Negotiating Your Starting Salary

By | April 25, 2015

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Worried about money

Negotiating a starting salary can be a fraught issue for job seekers, particularly given the current state of the economy. Many of us feel hesitant about asking for more money when we’d be grateful just to be able to pay the bills. A tough job market can also exacerbate common concerns such as being perceived as “greedy”, or unlikable. However, it’s critical not to let fear dictate your salary negotiations. That’s because your starting salary will serve as a base for all future negotiations. If you underestimate your worth now, it may have a negative – and permanent – impact on your future earnings.

So where to begin?

  1. Do your research. When returning to a prospective employer with a request for more money, you must be prepared to back up the number with actual data. Obviously, the internet is a great place to do some initial market research. Salary and Glassdoor are two online resources that provide insight into the average pay of a wide variety of jobs and professions. However, we strongly recommend that you go the extra mile by reaching out to your network of professional contacts. They may be able to provide a much more detailed and reliable picture of potential compensation packages.
  2. Show them the money! Let the company know exactly how you plan to contribute to the bottom line. If you have a proven history of driving revenue, then cite those past examples. No company wants to shell out more money without knowing that they’re going to see it back and then some.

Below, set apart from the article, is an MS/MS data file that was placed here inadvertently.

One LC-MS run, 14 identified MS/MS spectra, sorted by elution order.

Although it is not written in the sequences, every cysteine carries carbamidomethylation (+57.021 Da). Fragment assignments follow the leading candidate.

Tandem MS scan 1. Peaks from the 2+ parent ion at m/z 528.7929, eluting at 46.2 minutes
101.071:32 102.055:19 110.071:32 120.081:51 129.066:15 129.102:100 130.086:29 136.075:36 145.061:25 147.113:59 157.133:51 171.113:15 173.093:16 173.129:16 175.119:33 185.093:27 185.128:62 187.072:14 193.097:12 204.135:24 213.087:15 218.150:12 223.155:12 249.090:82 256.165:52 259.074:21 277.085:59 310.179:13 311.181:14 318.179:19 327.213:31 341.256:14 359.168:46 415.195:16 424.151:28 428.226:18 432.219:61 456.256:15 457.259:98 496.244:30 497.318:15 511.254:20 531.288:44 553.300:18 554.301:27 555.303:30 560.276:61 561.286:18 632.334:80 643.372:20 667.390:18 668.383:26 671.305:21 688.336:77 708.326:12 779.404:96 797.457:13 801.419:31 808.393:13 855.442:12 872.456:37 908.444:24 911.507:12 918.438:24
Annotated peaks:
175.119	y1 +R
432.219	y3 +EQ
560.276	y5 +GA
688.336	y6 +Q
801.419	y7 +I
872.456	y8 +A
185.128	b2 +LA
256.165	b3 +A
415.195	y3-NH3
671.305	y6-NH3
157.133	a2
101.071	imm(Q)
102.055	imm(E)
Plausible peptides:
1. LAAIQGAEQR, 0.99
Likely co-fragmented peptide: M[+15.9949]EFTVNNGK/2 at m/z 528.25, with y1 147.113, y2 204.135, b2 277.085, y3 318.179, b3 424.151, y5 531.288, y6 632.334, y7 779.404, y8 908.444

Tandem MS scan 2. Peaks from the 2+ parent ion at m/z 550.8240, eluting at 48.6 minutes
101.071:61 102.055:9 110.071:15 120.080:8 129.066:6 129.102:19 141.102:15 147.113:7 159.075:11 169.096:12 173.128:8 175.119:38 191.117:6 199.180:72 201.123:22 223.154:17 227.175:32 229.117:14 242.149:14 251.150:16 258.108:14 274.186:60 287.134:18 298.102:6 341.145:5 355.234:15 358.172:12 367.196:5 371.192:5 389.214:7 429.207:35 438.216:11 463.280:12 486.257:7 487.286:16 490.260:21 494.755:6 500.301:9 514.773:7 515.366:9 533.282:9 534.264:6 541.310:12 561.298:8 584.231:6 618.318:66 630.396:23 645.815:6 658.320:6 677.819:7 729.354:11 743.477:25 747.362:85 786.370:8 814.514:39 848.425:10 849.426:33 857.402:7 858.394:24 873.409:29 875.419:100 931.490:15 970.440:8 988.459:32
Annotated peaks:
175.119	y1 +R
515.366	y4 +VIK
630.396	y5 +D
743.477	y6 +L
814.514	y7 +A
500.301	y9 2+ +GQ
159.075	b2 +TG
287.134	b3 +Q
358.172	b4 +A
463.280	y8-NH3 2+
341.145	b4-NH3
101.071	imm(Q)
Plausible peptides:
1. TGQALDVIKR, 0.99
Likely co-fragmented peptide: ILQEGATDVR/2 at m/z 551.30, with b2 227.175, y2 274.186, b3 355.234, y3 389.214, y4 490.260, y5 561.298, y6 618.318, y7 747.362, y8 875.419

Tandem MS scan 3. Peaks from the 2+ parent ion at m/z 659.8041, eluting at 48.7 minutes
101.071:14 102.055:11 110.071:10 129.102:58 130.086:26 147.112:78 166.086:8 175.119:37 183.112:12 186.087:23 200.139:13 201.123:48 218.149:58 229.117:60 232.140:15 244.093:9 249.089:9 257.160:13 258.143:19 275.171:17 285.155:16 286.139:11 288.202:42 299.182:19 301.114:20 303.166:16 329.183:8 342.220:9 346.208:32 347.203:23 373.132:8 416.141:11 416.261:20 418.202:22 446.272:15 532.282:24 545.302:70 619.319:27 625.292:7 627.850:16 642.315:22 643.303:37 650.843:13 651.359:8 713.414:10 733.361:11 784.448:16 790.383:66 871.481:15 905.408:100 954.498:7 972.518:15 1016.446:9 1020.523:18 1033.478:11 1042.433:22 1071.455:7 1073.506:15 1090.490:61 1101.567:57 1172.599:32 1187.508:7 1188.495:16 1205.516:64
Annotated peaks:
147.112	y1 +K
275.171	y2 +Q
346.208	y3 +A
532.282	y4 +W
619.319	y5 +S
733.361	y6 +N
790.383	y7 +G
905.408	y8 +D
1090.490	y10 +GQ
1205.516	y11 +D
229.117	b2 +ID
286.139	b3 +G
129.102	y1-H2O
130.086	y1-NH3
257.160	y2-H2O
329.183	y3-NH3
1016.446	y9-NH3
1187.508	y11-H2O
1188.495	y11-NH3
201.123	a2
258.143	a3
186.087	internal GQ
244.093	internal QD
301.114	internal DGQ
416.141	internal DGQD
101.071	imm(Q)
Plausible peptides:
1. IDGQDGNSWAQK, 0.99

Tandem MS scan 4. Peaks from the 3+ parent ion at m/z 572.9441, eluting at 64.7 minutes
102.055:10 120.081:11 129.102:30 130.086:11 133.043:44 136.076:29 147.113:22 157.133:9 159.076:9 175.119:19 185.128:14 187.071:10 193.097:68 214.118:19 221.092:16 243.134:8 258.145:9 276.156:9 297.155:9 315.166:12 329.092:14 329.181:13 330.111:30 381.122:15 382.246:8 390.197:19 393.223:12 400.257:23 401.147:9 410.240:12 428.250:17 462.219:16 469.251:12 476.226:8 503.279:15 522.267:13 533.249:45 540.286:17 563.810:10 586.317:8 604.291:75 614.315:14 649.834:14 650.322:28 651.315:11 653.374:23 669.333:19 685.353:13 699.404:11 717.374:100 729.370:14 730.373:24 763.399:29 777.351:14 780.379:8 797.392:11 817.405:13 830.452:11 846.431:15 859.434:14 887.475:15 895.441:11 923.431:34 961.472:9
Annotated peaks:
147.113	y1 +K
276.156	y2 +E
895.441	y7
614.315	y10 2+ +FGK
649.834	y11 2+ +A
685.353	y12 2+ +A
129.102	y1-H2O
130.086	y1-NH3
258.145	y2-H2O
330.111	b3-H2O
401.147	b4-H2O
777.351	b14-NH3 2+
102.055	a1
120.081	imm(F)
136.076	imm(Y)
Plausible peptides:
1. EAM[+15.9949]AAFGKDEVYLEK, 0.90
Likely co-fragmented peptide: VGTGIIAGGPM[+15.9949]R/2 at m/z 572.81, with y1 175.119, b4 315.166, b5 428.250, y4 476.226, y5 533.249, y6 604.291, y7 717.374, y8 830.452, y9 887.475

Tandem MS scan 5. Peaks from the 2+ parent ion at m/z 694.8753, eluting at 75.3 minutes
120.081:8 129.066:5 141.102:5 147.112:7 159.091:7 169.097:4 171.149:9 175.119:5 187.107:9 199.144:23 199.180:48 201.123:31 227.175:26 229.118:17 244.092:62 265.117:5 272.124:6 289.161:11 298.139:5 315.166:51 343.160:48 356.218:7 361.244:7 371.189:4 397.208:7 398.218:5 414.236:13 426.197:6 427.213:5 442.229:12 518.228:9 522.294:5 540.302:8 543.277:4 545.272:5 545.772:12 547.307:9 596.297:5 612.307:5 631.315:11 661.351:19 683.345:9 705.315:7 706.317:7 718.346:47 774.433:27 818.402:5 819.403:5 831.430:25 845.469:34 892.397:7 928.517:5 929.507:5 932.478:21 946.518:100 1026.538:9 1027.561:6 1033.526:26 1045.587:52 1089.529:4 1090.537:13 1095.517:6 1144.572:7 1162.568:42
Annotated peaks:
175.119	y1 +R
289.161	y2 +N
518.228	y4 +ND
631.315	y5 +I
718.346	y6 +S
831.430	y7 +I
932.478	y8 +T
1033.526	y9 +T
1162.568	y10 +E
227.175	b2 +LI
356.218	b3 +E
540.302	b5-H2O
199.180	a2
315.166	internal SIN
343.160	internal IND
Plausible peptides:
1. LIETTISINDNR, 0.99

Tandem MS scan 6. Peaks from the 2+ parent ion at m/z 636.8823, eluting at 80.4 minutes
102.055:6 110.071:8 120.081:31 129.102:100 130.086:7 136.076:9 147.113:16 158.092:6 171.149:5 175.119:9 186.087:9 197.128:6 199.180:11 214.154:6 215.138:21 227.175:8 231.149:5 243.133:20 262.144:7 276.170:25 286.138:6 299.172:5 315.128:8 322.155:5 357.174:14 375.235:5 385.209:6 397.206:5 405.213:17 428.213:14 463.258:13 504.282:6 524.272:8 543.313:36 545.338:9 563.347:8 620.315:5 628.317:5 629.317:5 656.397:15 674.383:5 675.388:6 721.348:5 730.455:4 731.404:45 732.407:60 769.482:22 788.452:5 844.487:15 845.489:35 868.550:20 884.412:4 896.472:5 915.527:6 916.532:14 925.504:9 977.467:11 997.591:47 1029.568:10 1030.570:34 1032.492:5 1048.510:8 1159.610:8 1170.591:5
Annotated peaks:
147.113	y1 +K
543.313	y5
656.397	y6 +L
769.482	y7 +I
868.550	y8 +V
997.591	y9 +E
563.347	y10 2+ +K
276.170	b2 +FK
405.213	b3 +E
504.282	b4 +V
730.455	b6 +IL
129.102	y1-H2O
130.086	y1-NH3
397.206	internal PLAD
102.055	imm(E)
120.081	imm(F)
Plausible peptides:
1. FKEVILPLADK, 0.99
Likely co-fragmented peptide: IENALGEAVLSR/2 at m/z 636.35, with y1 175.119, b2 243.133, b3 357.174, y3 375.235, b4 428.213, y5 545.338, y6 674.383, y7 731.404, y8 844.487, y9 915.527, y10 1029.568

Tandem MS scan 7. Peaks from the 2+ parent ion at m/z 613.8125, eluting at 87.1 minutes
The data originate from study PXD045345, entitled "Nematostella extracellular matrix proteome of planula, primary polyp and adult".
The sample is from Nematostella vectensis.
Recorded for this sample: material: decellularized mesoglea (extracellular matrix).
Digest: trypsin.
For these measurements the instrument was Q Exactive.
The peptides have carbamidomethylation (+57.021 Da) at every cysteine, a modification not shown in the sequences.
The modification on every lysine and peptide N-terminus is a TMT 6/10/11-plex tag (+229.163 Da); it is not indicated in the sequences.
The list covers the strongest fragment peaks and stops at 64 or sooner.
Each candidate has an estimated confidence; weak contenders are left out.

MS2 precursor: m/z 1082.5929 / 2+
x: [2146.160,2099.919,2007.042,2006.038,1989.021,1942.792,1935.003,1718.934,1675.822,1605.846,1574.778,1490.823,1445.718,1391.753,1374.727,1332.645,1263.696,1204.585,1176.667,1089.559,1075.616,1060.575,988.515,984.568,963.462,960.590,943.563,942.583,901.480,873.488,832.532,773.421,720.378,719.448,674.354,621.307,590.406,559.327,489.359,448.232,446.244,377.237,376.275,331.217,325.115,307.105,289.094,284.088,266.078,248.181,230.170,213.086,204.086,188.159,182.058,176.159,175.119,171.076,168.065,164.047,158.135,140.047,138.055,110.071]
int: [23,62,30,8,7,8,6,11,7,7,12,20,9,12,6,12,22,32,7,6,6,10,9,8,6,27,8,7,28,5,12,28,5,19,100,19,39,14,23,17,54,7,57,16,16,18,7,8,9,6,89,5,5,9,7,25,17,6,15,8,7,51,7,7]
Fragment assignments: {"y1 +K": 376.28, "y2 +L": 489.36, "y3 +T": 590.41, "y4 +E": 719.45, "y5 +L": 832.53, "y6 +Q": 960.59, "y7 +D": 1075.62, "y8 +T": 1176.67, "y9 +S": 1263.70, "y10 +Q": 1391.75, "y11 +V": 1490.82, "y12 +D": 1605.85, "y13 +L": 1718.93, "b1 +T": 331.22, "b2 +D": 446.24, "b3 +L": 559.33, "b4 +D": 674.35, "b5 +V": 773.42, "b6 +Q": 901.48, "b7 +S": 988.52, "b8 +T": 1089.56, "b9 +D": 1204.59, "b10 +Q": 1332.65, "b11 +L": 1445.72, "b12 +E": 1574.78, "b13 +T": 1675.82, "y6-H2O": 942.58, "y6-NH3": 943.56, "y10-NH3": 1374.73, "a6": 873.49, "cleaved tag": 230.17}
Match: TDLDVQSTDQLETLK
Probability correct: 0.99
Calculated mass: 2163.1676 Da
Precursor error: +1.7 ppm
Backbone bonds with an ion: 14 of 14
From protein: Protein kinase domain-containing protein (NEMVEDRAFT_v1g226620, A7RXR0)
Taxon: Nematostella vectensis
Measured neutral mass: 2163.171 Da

3. Assess how much leverage you have. Negotiating a starting salary is nothing at all like playing a poker game. Forget bluffing, skip the poker face, and get real about your prospects. If you’re sitting pretty in a well paying job (or on a counter offer), that gives you significant leverage because you can walk if you don’t like their number. If you’ve been sitting at home waiting for the phone to ring for months, then the reality is that there’s just less wiggle room.
  4. Silence is golden. Ask for what you want, and then zip your lips. Mustering up the courage to negotiate can be a difficult, nerve racking task. You might be tempted to soften your ask so the company “likes” you more. This isn’t a popularity contest. They like you plenty. The company probably interviewed several other people besides you for this position, but they picked YOU. So give them time to formulate a response, and have a little faith.
  5. Feeling perky? It’s possible the company can’t fork out more cash for your salary. However, there may be other benefits available that significantly sweeten the deal for you. Maybe that’s summer Fridays, or an extra week of vacation time. You’ll never know unless you ask!

Remember to keep in mind that money isn’t necessarily everything. Your decision to accept an offer might be impacted by the type of work you’re doing, and where you’re doing it. Maybe the length of your commute , or the ability to work from home are critical factors. Or…maybe you do just want the money. And if that’s what you want, best of luck to you. We hope that you go get it!